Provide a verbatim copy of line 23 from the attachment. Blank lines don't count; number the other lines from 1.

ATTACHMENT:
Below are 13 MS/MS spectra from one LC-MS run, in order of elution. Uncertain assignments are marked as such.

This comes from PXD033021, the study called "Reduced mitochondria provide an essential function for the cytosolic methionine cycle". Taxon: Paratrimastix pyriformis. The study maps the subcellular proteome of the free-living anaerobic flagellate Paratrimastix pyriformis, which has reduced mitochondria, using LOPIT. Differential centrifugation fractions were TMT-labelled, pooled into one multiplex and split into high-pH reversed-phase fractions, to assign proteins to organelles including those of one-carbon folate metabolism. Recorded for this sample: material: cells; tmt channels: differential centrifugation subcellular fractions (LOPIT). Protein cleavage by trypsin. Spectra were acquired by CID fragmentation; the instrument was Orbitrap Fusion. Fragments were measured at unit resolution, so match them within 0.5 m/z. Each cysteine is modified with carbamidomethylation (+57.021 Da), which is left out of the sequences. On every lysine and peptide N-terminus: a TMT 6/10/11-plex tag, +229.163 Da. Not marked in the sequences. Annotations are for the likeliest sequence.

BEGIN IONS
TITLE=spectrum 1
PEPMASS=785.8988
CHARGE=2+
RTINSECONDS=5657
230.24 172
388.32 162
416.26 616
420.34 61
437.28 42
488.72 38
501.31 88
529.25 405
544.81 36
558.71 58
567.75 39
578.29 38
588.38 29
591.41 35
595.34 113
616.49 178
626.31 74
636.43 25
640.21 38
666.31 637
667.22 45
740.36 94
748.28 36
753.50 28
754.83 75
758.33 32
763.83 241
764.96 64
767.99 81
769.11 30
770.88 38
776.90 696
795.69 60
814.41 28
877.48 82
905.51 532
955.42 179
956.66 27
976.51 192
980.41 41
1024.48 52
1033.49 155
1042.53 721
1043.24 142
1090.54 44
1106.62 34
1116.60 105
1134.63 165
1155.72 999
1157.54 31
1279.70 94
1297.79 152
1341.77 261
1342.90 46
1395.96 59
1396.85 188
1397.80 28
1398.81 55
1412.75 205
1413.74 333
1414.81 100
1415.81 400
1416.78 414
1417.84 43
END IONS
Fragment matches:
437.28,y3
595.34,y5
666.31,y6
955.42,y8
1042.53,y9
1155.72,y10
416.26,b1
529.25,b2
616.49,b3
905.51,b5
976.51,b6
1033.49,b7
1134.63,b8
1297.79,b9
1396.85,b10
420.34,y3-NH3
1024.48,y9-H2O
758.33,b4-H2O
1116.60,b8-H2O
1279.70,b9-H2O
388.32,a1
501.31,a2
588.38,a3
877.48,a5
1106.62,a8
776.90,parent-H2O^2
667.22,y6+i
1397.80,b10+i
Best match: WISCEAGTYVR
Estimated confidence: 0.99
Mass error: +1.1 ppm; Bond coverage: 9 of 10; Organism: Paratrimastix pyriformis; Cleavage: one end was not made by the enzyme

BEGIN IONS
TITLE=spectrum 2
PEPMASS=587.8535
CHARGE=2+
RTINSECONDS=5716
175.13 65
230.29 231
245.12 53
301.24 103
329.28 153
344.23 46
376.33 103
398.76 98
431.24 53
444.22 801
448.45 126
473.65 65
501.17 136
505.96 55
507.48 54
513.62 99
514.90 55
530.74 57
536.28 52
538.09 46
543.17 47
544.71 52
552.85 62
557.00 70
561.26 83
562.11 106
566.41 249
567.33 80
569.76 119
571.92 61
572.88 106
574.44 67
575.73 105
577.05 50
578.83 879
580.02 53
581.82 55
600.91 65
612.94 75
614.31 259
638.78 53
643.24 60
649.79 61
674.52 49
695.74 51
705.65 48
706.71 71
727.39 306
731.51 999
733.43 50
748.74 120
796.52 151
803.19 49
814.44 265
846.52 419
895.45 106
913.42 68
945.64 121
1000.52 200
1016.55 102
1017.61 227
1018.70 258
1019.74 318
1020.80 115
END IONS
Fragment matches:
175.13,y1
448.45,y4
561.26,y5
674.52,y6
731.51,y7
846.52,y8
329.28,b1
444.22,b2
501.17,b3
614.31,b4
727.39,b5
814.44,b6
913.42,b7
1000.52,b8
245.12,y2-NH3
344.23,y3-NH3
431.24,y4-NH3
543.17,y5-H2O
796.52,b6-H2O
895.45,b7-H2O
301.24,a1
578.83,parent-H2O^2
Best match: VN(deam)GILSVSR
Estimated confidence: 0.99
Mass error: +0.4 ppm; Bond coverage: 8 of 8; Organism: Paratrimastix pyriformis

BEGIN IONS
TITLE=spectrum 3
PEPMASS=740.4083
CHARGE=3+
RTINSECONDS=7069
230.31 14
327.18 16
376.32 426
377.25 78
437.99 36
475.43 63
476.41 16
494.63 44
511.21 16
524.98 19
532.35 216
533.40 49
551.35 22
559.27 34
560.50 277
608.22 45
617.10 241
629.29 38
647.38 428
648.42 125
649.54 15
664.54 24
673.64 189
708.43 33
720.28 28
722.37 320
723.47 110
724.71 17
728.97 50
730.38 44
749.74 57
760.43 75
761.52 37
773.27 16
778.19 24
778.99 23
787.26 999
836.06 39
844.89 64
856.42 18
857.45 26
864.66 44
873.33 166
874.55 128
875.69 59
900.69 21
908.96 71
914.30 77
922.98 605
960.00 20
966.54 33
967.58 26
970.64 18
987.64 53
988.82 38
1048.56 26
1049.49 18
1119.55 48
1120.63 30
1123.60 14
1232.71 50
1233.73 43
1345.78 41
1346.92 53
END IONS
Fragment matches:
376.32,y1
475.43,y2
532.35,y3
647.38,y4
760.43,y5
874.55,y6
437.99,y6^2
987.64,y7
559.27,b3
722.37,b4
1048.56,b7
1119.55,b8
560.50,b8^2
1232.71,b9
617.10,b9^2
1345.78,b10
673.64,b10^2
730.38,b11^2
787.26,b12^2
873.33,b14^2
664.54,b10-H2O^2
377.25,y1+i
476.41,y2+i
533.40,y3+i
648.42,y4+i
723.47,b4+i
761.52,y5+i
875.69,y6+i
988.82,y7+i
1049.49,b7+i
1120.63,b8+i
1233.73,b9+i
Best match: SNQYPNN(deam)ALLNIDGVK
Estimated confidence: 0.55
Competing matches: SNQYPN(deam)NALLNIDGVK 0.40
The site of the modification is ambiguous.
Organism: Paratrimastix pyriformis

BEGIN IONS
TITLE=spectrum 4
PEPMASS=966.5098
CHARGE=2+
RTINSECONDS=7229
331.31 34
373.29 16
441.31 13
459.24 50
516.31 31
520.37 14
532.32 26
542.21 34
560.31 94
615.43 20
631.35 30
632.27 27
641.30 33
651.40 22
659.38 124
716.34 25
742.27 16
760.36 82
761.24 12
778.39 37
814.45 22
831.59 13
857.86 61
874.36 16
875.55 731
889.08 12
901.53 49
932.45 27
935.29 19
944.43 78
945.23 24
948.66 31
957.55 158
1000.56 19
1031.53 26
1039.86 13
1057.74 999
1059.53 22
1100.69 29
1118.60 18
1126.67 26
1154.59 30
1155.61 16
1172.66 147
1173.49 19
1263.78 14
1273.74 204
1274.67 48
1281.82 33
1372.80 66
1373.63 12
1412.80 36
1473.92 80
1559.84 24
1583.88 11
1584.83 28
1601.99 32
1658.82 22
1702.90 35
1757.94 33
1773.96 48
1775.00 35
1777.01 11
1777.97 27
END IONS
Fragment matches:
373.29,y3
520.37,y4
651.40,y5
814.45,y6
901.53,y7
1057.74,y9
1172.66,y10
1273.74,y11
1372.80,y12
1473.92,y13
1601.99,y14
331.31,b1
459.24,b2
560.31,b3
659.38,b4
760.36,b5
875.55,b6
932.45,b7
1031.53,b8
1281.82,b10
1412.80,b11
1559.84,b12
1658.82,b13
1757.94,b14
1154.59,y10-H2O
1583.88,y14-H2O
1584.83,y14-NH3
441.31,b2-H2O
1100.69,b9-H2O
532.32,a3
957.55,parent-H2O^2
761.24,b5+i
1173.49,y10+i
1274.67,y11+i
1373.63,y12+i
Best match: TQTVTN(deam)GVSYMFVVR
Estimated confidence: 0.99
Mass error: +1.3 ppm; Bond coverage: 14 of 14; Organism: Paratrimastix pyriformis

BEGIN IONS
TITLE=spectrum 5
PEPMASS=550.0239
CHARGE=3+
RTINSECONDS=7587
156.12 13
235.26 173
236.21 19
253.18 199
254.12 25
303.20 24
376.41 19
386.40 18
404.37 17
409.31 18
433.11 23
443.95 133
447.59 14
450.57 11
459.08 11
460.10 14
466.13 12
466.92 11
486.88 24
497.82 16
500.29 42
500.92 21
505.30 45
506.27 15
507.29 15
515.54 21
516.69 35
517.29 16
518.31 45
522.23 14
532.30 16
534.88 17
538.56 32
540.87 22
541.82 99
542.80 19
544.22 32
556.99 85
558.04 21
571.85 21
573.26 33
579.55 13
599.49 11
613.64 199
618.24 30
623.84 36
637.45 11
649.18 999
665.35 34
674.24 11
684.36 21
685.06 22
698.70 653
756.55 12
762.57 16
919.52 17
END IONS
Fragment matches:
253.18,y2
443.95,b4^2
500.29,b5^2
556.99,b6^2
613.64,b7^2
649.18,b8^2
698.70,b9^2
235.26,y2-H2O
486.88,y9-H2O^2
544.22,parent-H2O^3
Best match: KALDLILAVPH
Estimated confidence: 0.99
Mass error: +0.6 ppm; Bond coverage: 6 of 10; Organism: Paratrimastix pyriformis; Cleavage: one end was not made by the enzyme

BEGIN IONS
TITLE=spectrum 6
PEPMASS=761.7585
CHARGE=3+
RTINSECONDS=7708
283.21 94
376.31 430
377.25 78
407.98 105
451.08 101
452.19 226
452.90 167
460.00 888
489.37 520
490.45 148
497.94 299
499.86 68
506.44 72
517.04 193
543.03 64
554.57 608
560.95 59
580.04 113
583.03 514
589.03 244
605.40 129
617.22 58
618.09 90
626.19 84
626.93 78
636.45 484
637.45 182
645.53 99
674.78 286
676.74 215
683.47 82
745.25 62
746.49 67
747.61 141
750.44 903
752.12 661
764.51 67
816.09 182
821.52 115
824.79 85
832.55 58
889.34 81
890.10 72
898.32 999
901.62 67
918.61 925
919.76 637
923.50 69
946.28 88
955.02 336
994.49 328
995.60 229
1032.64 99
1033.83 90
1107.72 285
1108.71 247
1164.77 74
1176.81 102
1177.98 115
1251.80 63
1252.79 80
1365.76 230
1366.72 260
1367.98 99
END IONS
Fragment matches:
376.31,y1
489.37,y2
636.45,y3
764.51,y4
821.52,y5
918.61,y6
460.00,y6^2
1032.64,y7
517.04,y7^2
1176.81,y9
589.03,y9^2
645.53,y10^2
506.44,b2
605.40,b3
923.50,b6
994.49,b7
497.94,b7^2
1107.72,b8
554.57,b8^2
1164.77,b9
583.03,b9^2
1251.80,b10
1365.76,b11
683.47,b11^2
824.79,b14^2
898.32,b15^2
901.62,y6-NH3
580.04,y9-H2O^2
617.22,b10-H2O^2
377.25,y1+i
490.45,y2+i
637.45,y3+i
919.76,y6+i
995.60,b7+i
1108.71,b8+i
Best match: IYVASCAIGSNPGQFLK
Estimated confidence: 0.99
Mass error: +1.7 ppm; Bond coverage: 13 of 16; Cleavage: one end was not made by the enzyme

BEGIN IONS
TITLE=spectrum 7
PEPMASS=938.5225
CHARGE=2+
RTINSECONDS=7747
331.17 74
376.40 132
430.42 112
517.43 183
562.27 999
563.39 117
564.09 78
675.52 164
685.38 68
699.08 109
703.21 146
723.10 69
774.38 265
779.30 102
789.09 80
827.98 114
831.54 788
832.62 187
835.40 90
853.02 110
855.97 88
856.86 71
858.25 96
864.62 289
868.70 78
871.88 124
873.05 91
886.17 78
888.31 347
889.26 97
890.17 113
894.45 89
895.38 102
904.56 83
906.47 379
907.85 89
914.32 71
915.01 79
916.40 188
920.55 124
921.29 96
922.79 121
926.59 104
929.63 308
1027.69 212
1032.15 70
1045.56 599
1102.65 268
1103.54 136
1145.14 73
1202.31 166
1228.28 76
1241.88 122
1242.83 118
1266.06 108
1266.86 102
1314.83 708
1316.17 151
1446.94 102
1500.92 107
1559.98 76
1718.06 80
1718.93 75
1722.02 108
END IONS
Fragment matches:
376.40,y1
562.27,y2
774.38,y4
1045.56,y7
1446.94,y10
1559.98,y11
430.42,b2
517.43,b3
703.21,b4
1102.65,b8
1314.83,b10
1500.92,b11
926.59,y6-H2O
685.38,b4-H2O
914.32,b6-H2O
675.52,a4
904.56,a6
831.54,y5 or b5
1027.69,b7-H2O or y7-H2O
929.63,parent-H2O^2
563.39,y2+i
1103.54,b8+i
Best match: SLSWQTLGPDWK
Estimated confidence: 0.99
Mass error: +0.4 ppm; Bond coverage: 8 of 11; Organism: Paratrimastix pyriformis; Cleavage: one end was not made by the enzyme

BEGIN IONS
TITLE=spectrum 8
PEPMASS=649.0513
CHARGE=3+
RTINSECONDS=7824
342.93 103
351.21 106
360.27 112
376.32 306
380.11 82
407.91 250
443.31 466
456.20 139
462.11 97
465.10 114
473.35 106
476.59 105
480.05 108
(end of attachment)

616.49 178